Saturday, March 20, 2010

Visiting Vermont, Part Six

Three more of Vermont's very pretty red covered bridges are up for this post as I continued my journey from Stowe to the small Village of Northfield located west of Montpelier.  Northfield has the second highest amount of covered bridges in the state with five bridges but as it was starting to get to be late afternoon and I wanted to get back to Lyndonville before dark, I opted to just photograph three of the five covered bridges being that three of them are all within a quarter mile of each other on the same road that passes over the winding Cox Brook, a tributary of the Dog River.

The first of these, the Northfield Falls Bridge aka the Station Bridge, was built in 1872 in the Town lattice truss style, a style that was widely used on many early timber bridges and later in building construction. It is the longest bridge in Northfield at 137 feet long - more than twice as long as any of the others.

The Upper and Lower Cox bridges were built soon after the Northfield Falls bridge on Cox Brook Road and both are of the Queenpost truss construction that I've mentioned before.

Lower Cox Bridge, also known as the Second Bridge, is 56 feet long.  If you stand at the south portal, you can take a picture of the Northfield Falls Bridge (and vice versa I believe though I honestly forgot to check!).

This is the only place in Vermont where you can take a picture of one bridge from the portal of another so that was pretty cool.  Of course, what would have made it even more cool was if a train had come down the railroad tracks that run between the two bridges but alas, I don't have any more luck with trains in Vermont than I do in Connecticut!

The final bridge in the series is Third Bridge aka Upper Cox Brook Bridge and it's 51 feet long.  In 1966 four steel beams were added to this bridge to strengthen it.

As you can see, this bridge has more of an open construction which might make it a nice place to fish from in the summer provided you remember to stay close to the side as it's not exactly wide in there!

After getting pictures of the three Cox Brook Road bridges I pointed myself east and made the drive back over to Lyndonville where I was able to just catch the sun going down in the west though unfortunately it had clouded up quite a bit and it wasn't the gorgeous sunset I would have liked.  Still, I guess this one would just have to do!

I've got about six more covered bridges to go that I took pictures of on my last day in Vermont and then I can stop boring you to tears with them - at least until I get a chance to get back up to Vermont and find some of the bridges in the western part of the State!  As a preview to something slightly different, though, Amanda and I took a drive up to Massachusetts to check out the old Medfield State Hospital where they did some of the filming for the movie Shutter Island which we just saw yesterday.  Knowing that the public is granted access to the grounds, I wanted to go check it out so off we went to see what we could see.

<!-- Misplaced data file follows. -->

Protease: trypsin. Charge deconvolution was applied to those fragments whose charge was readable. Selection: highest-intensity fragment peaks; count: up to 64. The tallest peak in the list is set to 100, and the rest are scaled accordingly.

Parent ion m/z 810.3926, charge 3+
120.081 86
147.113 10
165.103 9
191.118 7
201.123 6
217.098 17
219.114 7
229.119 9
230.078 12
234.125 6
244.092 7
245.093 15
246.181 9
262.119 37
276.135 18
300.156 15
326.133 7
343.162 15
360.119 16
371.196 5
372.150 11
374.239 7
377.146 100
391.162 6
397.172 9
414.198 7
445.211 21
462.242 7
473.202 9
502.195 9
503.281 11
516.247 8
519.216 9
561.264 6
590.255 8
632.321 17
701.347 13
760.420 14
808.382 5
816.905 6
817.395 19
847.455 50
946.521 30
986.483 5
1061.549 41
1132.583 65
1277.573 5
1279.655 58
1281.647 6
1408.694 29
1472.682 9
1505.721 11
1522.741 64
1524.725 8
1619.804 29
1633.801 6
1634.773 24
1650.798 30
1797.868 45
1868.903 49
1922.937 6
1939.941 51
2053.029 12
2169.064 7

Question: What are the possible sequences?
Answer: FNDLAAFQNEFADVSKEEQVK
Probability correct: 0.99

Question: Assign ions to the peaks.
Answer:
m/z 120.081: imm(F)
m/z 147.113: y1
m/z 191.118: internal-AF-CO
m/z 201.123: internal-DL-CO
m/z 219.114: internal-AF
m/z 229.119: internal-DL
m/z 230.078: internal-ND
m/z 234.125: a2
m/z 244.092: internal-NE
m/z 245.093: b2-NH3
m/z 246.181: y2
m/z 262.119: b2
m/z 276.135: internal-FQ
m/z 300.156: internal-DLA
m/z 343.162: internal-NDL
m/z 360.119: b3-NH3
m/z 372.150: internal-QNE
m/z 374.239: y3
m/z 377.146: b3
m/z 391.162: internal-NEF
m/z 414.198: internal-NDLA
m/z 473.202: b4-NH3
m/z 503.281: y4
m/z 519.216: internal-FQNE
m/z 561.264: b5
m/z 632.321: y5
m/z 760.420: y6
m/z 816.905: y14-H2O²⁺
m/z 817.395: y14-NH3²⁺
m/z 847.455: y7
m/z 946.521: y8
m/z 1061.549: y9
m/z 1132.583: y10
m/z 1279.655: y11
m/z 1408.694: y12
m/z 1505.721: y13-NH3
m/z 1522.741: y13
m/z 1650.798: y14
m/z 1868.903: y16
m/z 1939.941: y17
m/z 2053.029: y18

I'm sure I took way too many pictures as per usual and as soon as I get done with a few more covered bridges I'll share some of them with you - you've been warned!


  1. Fascinating. Love the stories and the photos. That last one is a mighty cool trick. Keep'em coming!

    Big hugs...

  2. Well, I'm certainly not bored! I think it's neat they built 2 covered bridges so close together.

    Big hugs xo

  3. I like the picture of the covered bridge from the nearby covered bridge. Very cool.

    I"m not bored with your trip to Vermont, and I'm awaiting the trip to Medfield State (makes it sound like a college, eh?)

  4. You can never take too many photos Linda. ;)

  5. Is there such a thing as too many photographs? I don't think so. It would be wonderful to see the contrast between how these bridges look at the tag end of winter, and how they look in late summer.

    Any chance you'll take another run through later this year?

  6. You do well to bring all the information as well as the photos.

  7. I really love the picture at the top with the wood piercing the snow. Great shot. As usual, wonderful stories and history to go with the photos.

  8. I'm enjoying catching up on all your pictures of VT :)

  9. Though it's been a few years, I've enjoyed looking through your posts about visiting Vermont.

    I wanted to point out that there is another place in Vermont, besides Northfield, where you can photograph a second bridge from the portal of the first bridge. The Willard Covered Bridge (1870) in Hartland, Vermont is just a few yards from the Willard Twin Covered Bridge (2001, replacing a concrete bridge that replaced a covered bridge washed away in 1930).


Thanks for visiting!